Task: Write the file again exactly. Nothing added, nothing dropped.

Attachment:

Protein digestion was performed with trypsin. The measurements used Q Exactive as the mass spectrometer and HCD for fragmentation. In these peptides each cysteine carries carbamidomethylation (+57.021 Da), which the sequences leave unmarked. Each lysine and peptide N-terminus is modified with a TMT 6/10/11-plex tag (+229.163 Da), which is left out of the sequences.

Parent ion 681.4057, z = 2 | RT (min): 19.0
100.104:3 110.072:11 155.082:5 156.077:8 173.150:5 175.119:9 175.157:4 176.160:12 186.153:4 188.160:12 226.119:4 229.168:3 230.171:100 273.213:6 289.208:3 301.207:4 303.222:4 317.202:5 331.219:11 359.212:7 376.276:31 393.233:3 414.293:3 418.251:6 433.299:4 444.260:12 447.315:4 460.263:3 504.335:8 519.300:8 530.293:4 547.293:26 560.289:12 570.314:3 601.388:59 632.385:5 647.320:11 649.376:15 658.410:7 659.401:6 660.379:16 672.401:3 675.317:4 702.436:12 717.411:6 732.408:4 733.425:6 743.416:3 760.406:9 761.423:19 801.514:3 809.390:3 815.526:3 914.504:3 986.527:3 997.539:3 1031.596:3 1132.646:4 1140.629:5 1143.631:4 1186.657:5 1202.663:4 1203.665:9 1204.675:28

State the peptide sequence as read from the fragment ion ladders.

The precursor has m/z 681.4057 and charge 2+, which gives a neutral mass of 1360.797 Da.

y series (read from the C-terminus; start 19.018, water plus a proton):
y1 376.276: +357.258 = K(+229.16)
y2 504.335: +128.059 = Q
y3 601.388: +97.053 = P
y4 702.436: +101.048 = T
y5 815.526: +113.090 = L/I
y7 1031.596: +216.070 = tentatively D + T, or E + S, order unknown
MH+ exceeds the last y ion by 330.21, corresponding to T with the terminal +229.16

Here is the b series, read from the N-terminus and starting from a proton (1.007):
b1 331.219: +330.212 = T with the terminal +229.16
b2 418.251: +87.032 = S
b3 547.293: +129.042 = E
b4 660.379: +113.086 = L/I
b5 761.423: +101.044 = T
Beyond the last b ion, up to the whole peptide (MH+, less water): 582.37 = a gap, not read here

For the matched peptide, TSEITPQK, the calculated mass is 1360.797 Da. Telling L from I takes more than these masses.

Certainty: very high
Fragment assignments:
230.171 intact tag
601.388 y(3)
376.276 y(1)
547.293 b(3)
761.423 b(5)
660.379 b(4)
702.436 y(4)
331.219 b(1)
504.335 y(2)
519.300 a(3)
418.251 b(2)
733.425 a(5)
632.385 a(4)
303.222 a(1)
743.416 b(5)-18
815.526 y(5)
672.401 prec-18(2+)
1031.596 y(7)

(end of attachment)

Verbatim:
Protein digestion was performed with trypsin. The measurements used Q Exactive as the mass spectrometer and HCD for fragmentation. In these peptides each cysteine carries carbamidomethylation (+57.021 Da), which the sequences leave unmarked. Each lysine and peptide N-terminus is modified with a TMT 6/10/11-plex tag (+229.163 Da), which is left out of the sequences.

Parent ion 681.4057, z = 2 | RT (min): 19.0
100.104:3 110.072:11 155.082:5 156.077:8 173.150:5 175.119:9 175.157:4 176.160:12 186.153:4 188.160:12 226.119:4 229.168:3 230.171:100 273.213:6 289.208:3 301.207:4 303.222:4 317.202:5 331.219:11 359.212:7 376.276:31 393.233:3 414.293:3 418.251:6 433.299:4 444.260:12 447.315:4 460.263:3 504.335:8 519.300:8 530.293:4 547.293:26 560.289:12 570.314:3 601.388:59 632.385:5 647.320:11 649.376:15 658.410:7 659.401:6 660.379:16 672.401:3 675.317:4 702.436:12 717.411:6 732.408:4 733.425:6 743.416:3 760.406:9 761.423:19 801.514:3 809.390:3 815.526:3 914.504:3 986.527:3 997.539:3 1031.596:3 1132.646:4 1140.629:5 1143.631:4 1186.657:5 1202.663:4 1203.665:9 1204.675:28

State the peptide sequence as read from the fragment ion ladders.

The precursor has m/z 681.4057 and charge 2+, which gives a neutral mass of 1360.797 Da.

y series (read from the C-terminus; start 19.018, water plus a proton):
y1 376.276: +357.258 = K(+229.16)
y2 504.335: +128.059 = Q
y3 601.388: +97.053 = P
y4 702.436: +101.048 = T
y5 815.526: +113.090 = L/I
y7 1031.596: +216.070 = tentatively D + T, or E + S, order unknown
MH+ exceeds the last y ion by 330.21, corresponding to T with the terminal +229.16

Here is the b series, read from the N-terminus and starting from a proton (1.007):
b1 331.219: +330.212 = T with the terminal +229.16
b2 418.251: +87.032 = S
b3 547.293: +129.042 = E
b4 660.379: +113.086 = L/I
b5 761.423: +101.044 = T
Beyond the last b ion, up to the whole peptide (MH+, less water): 582.37 = a gap, not read here

For the matched peptide, TSEITPQK, the calculated mass is 1360.797 Da. Telling L from I takes more than these masses.

Certainty: very high
Fragment assignments:
230.171 intact tag
601.388 y(3)
376.276 y(1)
547.293 b(3)
761.423 b(5)
660.379 b(4)
702.436 y(4)
331.219 b(1)
504.335 y(2)
519.300 a(3)
418.251 b(2)
733.425 a(5)
632.385 a(4)
303.222 a(1)
743.416 b(5)-18
815.526 y(5)
672.401 prec-18(2+)
1031.596 y(7)